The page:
The twelve songs on Become You are evenly divided between Emily and Amy compositions. Ray wrote the first single, "Moment of Forgiveness," in a ten-minute, backstage rush, thinking about what it takes for two people to come together after a long estrangement and then setting the lyrics to a simple, straightforward melody. When Isaacs' came up with her keyboard hook in the studio, that's when Ray felt the track solidify. "That's really the song," she says. "It's less about what I'm saying and more about recording in a soul tradition or Carole King tradition with this riff."
"Nuevas Seņoritas," her evocative ballad that closes the album, is the oldest song here - inspired by a 1997 trip to Chiapas, Mexico. "It was written in honor of the women who fight for change with the Zapatistas," Ray says. "I just started writing some stuff down in my journal, then came back and wrote the song later."
"Become You," the title track, builds its unforgettable chorus on a subtle metaphor - Ray's struggle to reconcile and hang onto her Southern identity in a region still haunted by racism. "I tried to personalize these ideas, to portray differences with my neighbors in my own rural area," she says. "A one-to-one relationship is a microcosm of these bigger social relations. To me, it's all about how you come to understand another person, how you can respect their humanity even when you think their position is deplorable."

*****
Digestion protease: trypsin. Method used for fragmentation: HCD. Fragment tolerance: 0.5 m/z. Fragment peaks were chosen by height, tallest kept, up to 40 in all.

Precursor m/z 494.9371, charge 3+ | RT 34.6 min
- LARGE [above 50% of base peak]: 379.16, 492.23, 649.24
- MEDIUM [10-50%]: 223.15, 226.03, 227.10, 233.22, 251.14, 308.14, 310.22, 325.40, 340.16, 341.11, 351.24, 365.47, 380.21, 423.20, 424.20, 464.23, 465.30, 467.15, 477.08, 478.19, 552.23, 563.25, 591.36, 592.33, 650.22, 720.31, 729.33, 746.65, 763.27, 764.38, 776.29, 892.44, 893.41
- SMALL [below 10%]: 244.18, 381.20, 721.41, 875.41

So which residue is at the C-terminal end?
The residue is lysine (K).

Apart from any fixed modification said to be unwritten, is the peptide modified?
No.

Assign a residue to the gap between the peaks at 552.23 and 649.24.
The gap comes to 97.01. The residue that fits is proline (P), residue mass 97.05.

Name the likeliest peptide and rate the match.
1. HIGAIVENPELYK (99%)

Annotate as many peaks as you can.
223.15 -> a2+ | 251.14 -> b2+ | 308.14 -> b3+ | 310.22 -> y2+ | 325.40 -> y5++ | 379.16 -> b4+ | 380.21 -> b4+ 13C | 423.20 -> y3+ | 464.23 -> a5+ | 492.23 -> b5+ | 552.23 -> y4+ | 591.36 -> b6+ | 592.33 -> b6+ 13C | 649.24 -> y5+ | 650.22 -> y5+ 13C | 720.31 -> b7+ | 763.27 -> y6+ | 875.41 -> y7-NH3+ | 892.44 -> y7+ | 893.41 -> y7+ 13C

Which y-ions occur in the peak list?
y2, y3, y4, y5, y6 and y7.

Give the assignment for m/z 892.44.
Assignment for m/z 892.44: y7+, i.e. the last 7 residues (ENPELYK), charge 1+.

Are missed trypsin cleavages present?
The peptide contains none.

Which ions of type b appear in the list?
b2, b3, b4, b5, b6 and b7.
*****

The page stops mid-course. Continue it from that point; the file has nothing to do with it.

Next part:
In 2001, while Amy toured behind her solo album Stag, Emily enjoyed some time off. "I had a good breathing period to collect my thoughts," she notes. "My new songs like 'Deconstruction,' 'Collecting You' and 'Our Deliverance' are reflective. They capture an evolution in my approach to life - they're the songs of me, a 38-year-old rather than a 25-year-old. This is really the first time I felt this good about a bunch of new songs without hearing it from someone else."
"Hope Alone," which features a shimmering string arrangement by Jerry Hey, was co-written by Saliers with Annie Roboff. The two met during the Indigos' trip to Cuba in 1999 and their collaboration is only the second co-written song to ever appear on an Indigos album.
Whether it's staged at a campus coffeehouse or a sold-out Madison Square Garden, each Indigo Girls' show conveys their passion for fresh musical ideas, their respect for their audience and each other, their commitment to peace and social justice, and especially their unflagging enthusiasm for live performance.
"We toured for a month in August 2001 - just the two of us - and I had as much fun as I've had playing any shows in our whole career," says Saliers. "We're really pleased with Become You. It will be a joy to play these songs for people."
When they released their independent debut album, Strange Fire, in 1987, the Indigos were part of a new breed of singer-songwriters and independent folk-rock artists, many of whom have subsequently dropped off the radar screen. But more importantly, just as many rising artists have since found their voice, inspired in part by the Indigos' ongoing example.
Ray credits part of their longevity to their fans, who are as far from fickle they could be - sharing songs with each other, learning to sing and play the tunes themselves, and driving miles to catch another show.
But that's only half the equation. Become You is proof again that Emily Saliers and Amy Ray invest their songs with lasting appeal by being true to what inspires them. And in so doing, they've created music that is authentic enough to avoid artifice, smart enough to grow with us and trusting enough to appeal to our best selves.